This is a mixture of silicon dioxide—a form of glass--extracted from quartz sand and mixed with either water or ethanol. When applied as a spray, the silicon dioxide coats the surface as it dries in a single layer a mere 100 nanometers thick, or about 500 times thinner than a human hair. The spray was developed by the German company Nanopool and is currently undergoing application trials.
On this tiny scale, the glass is very flexible, and said to be breathable—allowing air to pass between the individual particles easily. It is also water resistant and forms an effective barrier against dirt, bacteria, acids, heat, and ultraviolet radiation. The surface coated with the spray can be wiped clean of the glass with the application of hot water and a damp cloth.
Because it is repels bacteria—apparently the microbes have a hard time replicating on its surface—one of the major applications envisioned for the liquid glass is to maintain the sterility of surfaces in restaurants and hospitals. Surfaces that normally are sterilized every day with disinfectants instead need only be wiped off with hot water, as the silicon dioxide coating prevents the microbes from gaining any significant footholds. Food processing companies in Germany testing the spray have found that liquid-glass coated surfaces could remain sterile for months.
Liquid glass spray could also be used to add a new layer of protection to buildings, roofs, and stone monuments. Because it protects against water, heat, and UV light, it could extend the life of exterior paints and roof shingles by years.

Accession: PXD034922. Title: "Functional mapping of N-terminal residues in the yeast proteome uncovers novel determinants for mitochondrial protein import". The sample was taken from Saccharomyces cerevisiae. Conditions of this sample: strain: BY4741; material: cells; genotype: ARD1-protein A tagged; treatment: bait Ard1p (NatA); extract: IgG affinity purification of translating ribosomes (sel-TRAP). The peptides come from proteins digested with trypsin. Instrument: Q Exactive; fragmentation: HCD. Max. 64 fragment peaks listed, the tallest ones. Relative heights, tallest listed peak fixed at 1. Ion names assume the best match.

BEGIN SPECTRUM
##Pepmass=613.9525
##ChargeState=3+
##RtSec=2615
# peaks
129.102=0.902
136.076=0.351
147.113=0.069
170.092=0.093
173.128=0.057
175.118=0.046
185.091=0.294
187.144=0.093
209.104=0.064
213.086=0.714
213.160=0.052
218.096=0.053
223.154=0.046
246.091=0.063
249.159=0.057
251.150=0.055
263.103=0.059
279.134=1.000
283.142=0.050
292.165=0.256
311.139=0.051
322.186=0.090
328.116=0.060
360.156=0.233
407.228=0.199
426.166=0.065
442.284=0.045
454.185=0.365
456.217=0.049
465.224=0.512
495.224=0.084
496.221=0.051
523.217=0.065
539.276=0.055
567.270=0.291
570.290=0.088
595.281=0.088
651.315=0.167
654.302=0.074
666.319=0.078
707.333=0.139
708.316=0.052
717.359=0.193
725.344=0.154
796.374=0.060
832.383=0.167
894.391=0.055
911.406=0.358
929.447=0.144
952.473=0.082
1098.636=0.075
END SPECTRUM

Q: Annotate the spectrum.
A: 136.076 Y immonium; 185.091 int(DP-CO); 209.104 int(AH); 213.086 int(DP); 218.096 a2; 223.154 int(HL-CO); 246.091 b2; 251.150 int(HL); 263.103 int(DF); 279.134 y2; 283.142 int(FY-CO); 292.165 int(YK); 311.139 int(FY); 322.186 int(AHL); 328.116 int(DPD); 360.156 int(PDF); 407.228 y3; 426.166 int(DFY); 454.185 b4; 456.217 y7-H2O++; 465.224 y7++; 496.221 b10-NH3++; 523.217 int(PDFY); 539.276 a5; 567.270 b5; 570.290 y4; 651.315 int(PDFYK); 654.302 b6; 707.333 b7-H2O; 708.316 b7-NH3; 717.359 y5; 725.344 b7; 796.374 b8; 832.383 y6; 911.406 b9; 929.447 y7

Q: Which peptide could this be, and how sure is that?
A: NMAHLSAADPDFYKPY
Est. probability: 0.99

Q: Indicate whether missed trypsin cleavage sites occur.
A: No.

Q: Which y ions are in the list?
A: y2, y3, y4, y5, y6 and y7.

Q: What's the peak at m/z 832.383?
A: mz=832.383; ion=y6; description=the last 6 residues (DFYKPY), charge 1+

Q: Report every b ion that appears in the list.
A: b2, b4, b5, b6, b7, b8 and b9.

There is also talk of using the liquid glass spray on clothing. The silicon dioxide layer is very flexible and would not impede the natural flow and bending of fabrics, and would add negligible weight. However, it would allow the clothing to become not only more water-resistant but stain proof. Red wine spilled on a silk shirt, for example, would just be wiped right off with no residue.
One of the more unusual applications envisioned is to use the liquid glass to protect the non-edible parts of food crops. For example, the leaves of grape vines or the trunks of orchard trees. Trials with such plants have found that the liquid glass works very well as an insect repellent, and helped to make the plants more resistant to fungal diseases.
Being a simple form of glass, the spray is non-toxic chemically. However, a number of people have expressed concern that breathing in the tiny particles of silicon dioxide could lead to a type of silicosis, a condition caused by inhaling silicon crystals. There has also been some discussion of possible complications arising if the glass would happen to come in contact with the eye. Like with using spray paints or spray-on insulating foam, a user would probably have to use a filter mask and goggles during application to be safe, and use it only in a well-ventilated area.
http://www.nanopool.eu/couk/index.htmhttp://www.physorg.com/news184310039.html http://www.telegraph.co.uk/science/science-news/7125556/Liquid-glass-the-spray-on-scientific-revelation.html http://www.engadget.com/2010/02/02/nanopools-spray-on-liquid-glass-could-keep-bacteria-water-off/